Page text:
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Pentagon Review Finds No Evidence of Alien Cover-Up

In the 1960s, secret test flights of advanced government spy planes generated U.F.O. sightings. More recently, government and commercial drones, new kinds of satellites and errant weather balloons have led to a renaissance in unusual observations.

But, according to a new report, none of these sightings were of alien spacecraft.

The new congressionally mandated Pentagon report found no evidence that the government was covering up knowledge of extraterrestrial technology and said there was no evidence that any U.F.O. sightings represented alien visitation to Earth.

The 63-page document is the most sweeping rebuttal the Pentagon has issued in recent years to counter claims that it has information on extraterrestrial visits or technology. But amid widespread distrust of the government, the report is unlikely to calm a growing obsession with aliens.

Maj. Gen. Patrick Ryder, a Defense Department spokesman, said the Pentagon approached the report with an open mind and no preconceived notions, but simply found no evidence to back up claims of secret programs, hidden alien technology or anything else extraterrestrial.

“All investigative efforts, at all levels of classification, concluded that most sightings were ordinary objects and phenomena and the result of misidentification,” General Ryder said in a statement.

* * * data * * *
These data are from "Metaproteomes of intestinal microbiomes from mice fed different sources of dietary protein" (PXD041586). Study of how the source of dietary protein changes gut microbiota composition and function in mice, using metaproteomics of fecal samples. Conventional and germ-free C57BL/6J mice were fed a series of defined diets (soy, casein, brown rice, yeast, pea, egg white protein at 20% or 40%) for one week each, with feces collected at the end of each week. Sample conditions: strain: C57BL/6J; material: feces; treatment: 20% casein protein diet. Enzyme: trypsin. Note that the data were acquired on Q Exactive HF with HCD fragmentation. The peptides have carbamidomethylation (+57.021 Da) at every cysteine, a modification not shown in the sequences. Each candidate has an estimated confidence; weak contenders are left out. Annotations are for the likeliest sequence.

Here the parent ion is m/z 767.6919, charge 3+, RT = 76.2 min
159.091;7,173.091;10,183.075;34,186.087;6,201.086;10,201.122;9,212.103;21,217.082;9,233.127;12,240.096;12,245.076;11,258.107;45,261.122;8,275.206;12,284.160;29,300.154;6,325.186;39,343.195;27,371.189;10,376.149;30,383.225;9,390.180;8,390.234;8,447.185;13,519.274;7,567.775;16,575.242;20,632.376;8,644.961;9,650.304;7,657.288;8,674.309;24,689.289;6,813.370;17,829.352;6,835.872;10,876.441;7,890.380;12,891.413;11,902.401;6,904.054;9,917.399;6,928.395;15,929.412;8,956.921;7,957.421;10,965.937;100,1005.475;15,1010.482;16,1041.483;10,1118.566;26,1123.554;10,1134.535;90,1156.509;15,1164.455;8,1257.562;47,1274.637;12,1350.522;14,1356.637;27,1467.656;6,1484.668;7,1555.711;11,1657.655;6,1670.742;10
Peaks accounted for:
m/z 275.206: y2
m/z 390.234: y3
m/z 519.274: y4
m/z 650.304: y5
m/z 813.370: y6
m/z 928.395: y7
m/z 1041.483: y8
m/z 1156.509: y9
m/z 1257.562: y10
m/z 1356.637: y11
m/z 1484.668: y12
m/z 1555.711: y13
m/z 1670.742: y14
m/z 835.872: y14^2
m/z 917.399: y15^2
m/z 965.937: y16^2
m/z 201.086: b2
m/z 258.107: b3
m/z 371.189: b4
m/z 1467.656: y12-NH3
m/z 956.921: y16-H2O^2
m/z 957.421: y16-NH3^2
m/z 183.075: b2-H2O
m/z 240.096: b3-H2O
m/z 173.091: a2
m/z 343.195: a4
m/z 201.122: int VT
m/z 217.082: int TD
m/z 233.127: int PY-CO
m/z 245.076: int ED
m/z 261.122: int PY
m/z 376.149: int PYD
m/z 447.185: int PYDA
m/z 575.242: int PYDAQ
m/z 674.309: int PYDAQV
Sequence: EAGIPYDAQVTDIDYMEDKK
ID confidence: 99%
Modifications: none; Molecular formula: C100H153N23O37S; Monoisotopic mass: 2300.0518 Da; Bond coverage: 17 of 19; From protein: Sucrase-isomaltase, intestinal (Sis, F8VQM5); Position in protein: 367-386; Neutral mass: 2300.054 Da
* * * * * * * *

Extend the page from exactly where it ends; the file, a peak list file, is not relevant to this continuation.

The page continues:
While many reports of what the government now calls Unidentified Anomalous Phenomena remain unsolved, the new document states plainly there is nothing to see. The Pentagon’s All-domain Anomaly Resolution Office concluded that if better quality data were available, “most of these cases also could be identified and resolved as ordinary objects or phenomena.”

Because of that missing data, Pentagon officials in the past have often been reluctant to speak clearly about various incidents, saying they lack information to draw a conclusion. But in the absence of conclusions, conspiracy theories have flourished, even as scientists and independent investigators made the case that optical illusions, weather phenomena, scientific balloons or drones were reasonable causes of nearly all of the unexplained incidents.

The report also challenges the accounts of whistle-blowers and former government officials who have said the United States is hiding evidence of aliens or extraterrestrial material from the public.

The Pentagon has, over time, tried to chip away at such claims. Officials have testified to Congress that the government has no extraterrestrial materials — much less a spaceship — in its possession. The Pentagon and NASA have used basic trigonometry to show why publicized military videos do not show anything extraordinary or alien.

Progress in debunking misinformation about U.F.O.s has been slowed by various changes in the task force looking into the matter. Congress has charged the Pentagon’s current group, the All-domain Anomaly Resolution Office, or AARO, with a historical review of the evidence.